Digital technologies continue to progressively penetrate the European insurance sector; leveraging their cutting-edge data analysis tools and technologies, InsurTech start-ups have proliferated, frequently specializing in developing specific areas of the insurance value chain. Distribution channels have been most targeted to date. Peer-to-peer insurers often follow this pattern, though their business model may not in all cases be very different from that of traditional undertakings, as they can only operate in the EU through a licensed insurance undertaking or through a broker/intermediary in cooperation with a licensed insurance undertaking.
From a consumer protection perspective, it is also noteworthy that consumer complaints in the insurance sector considerably increased in 2016. This increase has taken place in most Member States and has been particularly significant in the non-life insurance sector, which to a limited extent could be related to the stronger market growth explained above. Moreover a significant part of these complaints are related to claims handling issues. In this regard, the claims ratios (i.e. the proportion of premiums used to pay claims) in lines of business such as "legal expenses insurance", "assistance", or "miscellaneous financial loss" are below 50 percent, and in these lines of business high commission rates can be seen compared to other lines of business. However in 2016 the claims acceptance rates of the last two lines of business were relatively high compared to legal expenses insurance.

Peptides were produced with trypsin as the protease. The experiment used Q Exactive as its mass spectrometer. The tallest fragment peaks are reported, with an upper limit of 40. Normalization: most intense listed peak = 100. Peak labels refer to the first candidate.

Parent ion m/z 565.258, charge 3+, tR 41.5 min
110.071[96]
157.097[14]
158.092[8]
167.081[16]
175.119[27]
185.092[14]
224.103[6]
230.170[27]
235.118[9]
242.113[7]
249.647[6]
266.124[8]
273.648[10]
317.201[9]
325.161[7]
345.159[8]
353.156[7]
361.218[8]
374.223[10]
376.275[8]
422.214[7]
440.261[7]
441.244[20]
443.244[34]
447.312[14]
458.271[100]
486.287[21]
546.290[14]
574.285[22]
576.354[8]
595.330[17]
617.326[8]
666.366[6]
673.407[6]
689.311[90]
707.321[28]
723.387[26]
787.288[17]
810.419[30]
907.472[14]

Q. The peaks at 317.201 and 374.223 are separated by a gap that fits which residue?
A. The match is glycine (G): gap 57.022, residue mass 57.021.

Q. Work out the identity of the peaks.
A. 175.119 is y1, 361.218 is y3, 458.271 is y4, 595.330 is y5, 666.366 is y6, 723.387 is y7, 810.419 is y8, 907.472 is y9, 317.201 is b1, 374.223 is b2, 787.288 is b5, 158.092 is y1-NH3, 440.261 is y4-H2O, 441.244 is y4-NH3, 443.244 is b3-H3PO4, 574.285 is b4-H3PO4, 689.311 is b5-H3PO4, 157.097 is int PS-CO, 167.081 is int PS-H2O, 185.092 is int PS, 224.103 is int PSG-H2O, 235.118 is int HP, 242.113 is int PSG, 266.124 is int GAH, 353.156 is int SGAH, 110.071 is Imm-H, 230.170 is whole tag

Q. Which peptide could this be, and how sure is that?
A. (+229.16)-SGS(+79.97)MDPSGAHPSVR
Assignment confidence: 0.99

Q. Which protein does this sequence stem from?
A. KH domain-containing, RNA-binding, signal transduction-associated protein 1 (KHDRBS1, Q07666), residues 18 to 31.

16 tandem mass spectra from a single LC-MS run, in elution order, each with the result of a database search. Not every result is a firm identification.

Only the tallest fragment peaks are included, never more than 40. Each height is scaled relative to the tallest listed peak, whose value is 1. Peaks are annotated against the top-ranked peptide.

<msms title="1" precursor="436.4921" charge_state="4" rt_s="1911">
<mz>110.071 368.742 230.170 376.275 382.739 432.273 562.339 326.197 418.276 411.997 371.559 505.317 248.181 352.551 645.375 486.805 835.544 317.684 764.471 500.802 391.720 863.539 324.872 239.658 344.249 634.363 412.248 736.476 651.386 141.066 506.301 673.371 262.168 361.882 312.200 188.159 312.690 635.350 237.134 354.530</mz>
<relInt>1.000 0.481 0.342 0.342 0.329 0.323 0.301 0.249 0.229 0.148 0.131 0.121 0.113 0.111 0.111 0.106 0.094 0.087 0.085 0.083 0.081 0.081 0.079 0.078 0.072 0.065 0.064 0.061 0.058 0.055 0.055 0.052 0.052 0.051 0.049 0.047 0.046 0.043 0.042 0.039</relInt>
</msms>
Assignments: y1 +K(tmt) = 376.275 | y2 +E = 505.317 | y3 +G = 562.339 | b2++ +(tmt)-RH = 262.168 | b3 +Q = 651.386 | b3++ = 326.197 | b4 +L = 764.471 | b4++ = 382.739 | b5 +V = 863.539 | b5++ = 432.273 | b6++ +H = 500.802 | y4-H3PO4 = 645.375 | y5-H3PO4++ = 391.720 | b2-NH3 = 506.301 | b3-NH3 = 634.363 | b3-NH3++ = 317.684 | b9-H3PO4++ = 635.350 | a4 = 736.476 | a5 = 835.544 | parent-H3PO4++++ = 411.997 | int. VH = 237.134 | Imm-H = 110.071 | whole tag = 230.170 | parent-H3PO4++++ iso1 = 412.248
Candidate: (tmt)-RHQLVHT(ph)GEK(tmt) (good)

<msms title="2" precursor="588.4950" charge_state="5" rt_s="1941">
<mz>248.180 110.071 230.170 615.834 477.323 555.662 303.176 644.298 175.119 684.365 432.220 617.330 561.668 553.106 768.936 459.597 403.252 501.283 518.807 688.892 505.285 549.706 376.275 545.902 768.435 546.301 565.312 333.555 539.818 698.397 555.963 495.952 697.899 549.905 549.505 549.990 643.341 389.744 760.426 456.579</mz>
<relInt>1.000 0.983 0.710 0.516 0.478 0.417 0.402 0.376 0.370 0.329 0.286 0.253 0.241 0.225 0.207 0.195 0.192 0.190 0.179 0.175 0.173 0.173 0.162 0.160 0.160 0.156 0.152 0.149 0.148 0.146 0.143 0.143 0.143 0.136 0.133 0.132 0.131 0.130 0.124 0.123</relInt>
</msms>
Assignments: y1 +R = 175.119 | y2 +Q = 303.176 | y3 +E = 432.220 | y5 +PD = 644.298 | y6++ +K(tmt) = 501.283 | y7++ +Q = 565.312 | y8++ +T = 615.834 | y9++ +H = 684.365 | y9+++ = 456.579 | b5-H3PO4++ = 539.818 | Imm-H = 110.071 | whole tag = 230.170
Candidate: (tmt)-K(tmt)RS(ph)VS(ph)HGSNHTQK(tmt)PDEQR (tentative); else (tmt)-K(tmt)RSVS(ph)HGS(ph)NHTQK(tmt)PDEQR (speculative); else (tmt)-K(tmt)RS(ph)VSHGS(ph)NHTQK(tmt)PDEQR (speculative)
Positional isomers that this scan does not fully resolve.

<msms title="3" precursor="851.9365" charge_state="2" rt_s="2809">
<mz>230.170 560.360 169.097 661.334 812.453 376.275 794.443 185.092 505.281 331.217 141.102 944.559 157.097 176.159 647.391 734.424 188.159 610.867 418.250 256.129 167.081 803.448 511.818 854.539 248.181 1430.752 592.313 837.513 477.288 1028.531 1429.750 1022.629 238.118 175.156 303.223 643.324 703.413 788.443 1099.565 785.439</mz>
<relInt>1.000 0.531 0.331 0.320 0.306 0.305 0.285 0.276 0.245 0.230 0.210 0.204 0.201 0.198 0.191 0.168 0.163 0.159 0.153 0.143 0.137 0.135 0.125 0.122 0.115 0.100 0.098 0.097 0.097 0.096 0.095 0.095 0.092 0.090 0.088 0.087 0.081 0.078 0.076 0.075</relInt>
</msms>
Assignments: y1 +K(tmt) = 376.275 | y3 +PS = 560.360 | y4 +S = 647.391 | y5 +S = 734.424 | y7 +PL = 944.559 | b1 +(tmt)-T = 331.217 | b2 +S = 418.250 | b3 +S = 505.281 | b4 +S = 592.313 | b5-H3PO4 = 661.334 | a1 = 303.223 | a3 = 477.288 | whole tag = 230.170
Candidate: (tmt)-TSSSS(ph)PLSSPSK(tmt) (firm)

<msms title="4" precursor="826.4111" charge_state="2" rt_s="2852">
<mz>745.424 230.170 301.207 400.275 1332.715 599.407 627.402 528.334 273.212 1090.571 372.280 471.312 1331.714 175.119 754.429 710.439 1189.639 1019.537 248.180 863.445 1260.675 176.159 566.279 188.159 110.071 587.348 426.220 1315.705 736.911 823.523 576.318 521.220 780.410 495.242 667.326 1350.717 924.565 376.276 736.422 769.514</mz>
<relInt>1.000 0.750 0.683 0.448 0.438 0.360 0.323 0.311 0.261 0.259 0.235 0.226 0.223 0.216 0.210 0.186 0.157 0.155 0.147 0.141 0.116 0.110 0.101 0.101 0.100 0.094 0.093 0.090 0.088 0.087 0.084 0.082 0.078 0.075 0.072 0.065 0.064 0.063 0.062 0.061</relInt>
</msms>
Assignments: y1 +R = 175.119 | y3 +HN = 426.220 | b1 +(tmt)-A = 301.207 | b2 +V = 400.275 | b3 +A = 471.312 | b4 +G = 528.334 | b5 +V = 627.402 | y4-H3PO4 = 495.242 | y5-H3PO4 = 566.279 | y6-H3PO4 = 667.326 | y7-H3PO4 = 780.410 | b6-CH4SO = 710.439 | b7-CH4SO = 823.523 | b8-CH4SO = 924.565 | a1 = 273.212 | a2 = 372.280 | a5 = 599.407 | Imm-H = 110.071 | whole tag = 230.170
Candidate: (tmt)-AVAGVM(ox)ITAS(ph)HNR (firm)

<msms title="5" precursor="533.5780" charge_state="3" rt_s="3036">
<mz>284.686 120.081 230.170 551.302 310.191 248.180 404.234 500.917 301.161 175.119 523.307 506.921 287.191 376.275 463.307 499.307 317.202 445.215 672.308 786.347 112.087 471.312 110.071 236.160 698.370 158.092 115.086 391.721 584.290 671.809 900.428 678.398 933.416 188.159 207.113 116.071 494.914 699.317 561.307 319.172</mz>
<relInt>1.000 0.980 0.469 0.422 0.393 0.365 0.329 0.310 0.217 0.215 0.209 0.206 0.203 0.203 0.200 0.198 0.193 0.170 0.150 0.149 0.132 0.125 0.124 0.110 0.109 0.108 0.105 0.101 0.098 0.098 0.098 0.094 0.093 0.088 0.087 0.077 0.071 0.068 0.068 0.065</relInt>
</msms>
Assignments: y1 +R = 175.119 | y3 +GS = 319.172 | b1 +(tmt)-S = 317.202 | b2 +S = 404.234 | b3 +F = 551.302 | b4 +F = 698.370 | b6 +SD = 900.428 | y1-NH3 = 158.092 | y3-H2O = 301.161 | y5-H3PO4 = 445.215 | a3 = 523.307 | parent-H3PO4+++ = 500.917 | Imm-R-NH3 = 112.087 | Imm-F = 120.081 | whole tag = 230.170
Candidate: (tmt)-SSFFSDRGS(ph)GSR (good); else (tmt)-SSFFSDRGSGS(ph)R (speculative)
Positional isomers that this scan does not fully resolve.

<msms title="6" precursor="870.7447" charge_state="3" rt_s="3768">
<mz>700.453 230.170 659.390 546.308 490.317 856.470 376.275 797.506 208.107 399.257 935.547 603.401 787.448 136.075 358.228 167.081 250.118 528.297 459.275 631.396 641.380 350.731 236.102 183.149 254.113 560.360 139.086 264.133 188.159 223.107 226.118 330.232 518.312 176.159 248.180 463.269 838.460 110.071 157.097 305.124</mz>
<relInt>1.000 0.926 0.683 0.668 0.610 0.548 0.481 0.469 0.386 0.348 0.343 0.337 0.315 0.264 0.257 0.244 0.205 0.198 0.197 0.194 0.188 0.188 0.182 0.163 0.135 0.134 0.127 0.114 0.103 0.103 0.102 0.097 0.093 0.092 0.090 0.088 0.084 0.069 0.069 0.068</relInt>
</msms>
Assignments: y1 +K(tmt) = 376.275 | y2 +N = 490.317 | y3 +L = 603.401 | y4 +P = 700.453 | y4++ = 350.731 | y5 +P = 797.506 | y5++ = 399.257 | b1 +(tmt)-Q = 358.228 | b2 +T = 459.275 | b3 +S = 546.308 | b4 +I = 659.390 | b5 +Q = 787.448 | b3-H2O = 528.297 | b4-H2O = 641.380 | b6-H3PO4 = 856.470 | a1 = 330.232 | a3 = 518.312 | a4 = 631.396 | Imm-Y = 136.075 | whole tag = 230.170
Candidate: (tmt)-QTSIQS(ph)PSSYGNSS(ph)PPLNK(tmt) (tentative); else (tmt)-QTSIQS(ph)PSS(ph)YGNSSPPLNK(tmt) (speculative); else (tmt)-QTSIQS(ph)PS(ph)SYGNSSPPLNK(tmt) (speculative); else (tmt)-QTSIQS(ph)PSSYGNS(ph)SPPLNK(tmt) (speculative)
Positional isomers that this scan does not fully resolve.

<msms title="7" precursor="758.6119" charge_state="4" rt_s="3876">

Looking ahead, it is notably that 2018 and 2019 will bring significant improvements and changes in the EU regulatory environment related to insurance and pensions. These can be expected to impact trends of all types in the future, though the impacts may take a number of years to become clear.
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